Sex differences in compensation of physicians have previously been reported; however, most studies are based on surveys that are limited by selection and recall bias.
      • Danesh-Meyer H.V.
      • Deva N.C.
      • Ku J.Y.F.
      • Carroll S.C.
      • Wee Tan Y.
      • Gamble G.
      Differences in practice and personal profiles between male and female ophthalmologists.
      • Weeks W.B.
      • Wallace A.E.
      Gender differences in ophthalmologists’ annual incomes.
      Medscape physician compensation report 2017.
      A database study of 10241 (34.7% female) salaried physicians representing a variety of specialties from 24 public medical schools in the United States reported that female physicians earned 0.80 compared with male physicians. After adjusting for age, specialty, and research productivity, this gap decreased to 0.92. Surgical specialties were specifically noted to have the largest absolute sex difference.
      • Jena A.B.
      • Olenski A.R.
      • Blumenthal D.M.
      Sex differences in physician salary in US public medical schools.
      In a study of 16,111 ophthalmologists (19.8% female) in the United States using the Centers for Medicare and Medicaid Services database from January 2012 to December 2013, Reddy and associates
      • Reddy A.K.
      • Bounds G.W.
      • Bakri S.J.
      • et al.
      Differences in clinical activity and Medicare payments for female vs male ophthalmologists.
      reported a median female-to-male ratio of 0.56 for payments; in contrast to our findings, this was proportionate to the volume of clinical activity.
      In terms of age effects, payment data from all groups had a bell-shaped curve, with peak payments around 48–52 years of age. Disparity by sex was noted in all age groups, with women billing less than men and the maximum gap coinciding with peak billings. It is interesting, however, that the timing of peak billing by age was similar for men and women—this was unexpected because it is often suggested that childcare responsibilities delay women's careers, leading to a later peak in productivity compared with men.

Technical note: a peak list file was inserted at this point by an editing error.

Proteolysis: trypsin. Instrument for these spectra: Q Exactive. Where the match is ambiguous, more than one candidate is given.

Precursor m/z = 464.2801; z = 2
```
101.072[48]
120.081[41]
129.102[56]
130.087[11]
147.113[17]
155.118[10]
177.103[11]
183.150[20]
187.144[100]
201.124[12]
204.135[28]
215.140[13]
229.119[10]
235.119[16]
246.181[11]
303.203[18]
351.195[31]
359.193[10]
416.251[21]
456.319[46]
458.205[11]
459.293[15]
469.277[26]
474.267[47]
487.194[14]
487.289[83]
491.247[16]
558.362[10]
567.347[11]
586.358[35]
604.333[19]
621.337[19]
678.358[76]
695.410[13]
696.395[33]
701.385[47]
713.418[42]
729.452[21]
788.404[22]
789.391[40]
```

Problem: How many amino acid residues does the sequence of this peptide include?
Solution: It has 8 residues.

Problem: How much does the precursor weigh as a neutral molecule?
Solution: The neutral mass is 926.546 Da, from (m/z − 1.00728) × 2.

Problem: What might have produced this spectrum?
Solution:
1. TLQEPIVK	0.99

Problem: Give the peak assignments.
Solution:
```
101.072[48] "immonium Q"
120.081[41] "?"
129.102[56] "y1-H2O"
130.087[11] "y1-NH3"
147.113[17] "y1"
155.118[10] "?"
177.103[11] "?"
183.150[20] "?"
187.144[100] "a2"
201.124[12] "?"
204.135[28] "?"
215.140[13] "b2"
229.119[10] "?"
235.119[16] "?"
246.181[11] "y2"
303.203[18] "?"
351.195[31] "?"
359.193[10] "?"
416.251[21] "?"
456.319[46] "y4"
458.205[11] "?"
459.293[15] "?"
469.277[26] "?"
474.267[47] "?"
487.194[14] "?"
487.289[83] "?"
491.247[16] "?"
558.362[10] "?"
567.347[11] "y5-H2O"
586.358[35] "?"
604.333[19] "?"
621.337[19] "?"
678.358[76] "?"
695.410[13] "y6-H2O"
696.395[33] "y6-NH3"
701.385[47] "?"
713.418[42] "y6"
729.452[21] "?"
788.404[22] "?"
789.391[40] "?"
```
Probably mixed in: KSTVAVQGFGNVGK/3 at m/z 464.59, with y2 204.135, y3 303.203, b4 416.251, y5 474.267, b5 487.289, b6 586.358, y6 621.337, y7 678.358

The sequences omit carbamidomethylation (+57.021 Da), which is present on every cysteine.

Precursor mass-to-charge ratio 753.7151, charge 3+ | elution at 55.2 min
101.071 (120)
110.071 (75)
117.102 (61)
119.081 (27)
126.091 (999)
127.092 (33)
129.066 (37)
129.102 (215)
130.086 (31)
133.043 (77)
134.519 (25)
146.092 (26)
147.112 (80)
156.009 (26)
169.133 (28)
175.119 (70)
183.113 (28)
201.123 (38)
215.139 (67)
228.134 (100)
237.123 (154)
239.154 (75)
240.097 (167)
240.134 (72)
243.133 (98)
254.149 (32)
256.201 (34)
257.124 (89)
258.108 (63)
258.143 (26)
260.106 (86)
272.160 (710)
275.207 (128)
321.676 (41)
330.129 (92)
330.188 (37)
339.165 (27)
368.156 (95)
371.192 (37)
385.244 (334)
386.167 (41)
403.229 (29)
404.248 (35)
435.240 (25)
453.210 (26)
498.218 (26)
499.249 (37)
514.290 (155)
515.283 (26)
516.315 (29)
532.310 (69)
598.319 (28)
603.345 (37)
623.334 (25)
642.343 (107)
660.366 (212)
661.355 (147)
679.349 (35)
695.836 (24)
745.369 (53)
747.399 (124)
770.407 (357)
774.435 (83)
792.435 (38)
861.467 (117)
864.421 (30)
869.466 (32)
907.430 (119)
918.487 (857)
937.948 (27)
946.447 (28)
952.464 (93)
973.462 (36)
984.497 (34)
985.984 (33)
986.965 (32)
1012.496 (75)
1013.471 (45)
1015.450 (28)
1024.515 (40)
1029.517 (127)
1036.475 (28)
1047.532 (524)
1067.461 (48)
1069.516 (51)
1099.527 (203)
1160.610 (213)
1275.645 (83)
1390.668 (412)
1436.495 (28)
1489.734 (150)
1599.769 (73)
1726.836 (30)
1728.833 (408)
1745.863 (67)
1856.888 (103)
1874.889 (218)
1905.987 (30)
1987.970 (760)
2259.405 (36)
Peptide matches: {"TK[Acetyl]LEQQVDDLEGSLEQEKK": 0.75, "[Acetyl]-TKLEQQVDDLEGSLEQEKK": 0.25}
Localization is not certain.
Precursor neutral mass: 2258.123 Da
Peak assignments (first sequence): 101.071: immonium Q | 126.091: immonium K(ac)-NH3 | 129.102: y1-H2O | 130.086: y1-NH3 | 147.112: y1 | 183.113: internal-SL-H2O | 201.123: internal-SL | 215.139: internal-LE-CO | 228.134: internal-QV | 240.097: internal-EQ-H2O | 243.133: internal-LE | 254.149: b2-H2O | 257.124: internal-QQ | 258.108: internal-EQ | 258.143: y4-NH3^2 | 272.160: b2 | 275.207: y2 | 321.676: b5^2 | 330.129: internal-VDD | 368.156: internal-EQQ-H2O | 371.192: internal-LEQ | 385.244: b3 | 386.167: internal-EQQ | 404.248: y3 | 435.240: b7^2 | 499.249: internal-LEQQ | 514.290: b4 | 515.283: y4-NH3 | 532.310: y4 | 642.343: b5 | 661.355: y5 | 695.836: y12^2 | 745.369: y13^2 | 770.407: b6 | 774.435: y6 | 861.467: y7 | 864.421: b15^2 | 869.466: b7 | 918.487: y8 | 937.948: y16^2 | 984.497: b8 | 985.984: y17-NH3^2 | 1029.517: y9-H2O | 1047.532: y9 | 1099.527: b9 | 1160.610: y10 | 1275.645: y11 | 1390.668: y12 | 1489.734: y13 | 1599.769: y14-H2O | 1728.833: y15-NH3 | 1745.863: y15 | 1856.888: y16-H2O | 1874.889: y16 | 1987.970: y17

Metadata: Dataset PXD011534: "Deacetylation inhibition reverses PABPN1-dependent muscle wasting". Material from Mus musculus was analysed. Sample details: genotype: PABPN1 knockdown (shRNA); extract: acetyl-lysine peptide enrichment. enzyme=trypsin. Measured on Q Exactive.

• Crossley T.F.
      • Hurley J.
      • Jeon S.H.
      Physician labour supply in Canada: a cohort analysis.
      • Sarma S.
      • Thind A.
      • Chu M.K.
      Do new cohorts of family physicians work less compared to their older predecessors? The evidence from Canada.
      It has been reported that being married reduces the work hours of female physicians, with a peak in productivity at 55–59 years of age, in contrast to males who experience an increase in work hours after marriage, with a peak in productivity at 45–49 years of age.
      • Sarma S.
      • Thind A.
      • Chu M.K.
      Do new cohorts of family physicians work less compared to their older predecessors? The evidence from Canada.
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      • Pitblado J.R.
      Geographic distribution of physicians in Canada: beyond how many and where.
      Overall, there was little change in the yearly mean number of visits and number of distinct patients with the exception of ophthalmology, where there was little change in the number of visits but a 20% decrease in the number of distinct patients. We found negligible cohort differences in the number of patients for all physicians and family physicians; however, for ophthalmologists, more recent cohorts had fewer patients than the preceding cohort at the same age. For all groups, more recent cohorts had lower number of visits than their predecessors. This difference may be partly explained by surgical compared with medical practice patterns. In a study comparing medical with surgical ophthalmologists in Ontario, surgical ophthalmologists had 1.6 times the number of patient visits compared with their medical peers.
      • Micieli J.A.
      • Buys Y.M.
      Proportion of medical-only versus surgical ophthalmology practices: associations and trends.
      In addition, female ophthalmologists
      • Micieli J.A.
      • Buys Y.M.
      Proportion of medical-only versus surgical ophthalmology practices: associations and trends.
      • Micieli J.A.
      • Trope G.E.
      • Buys Y.M.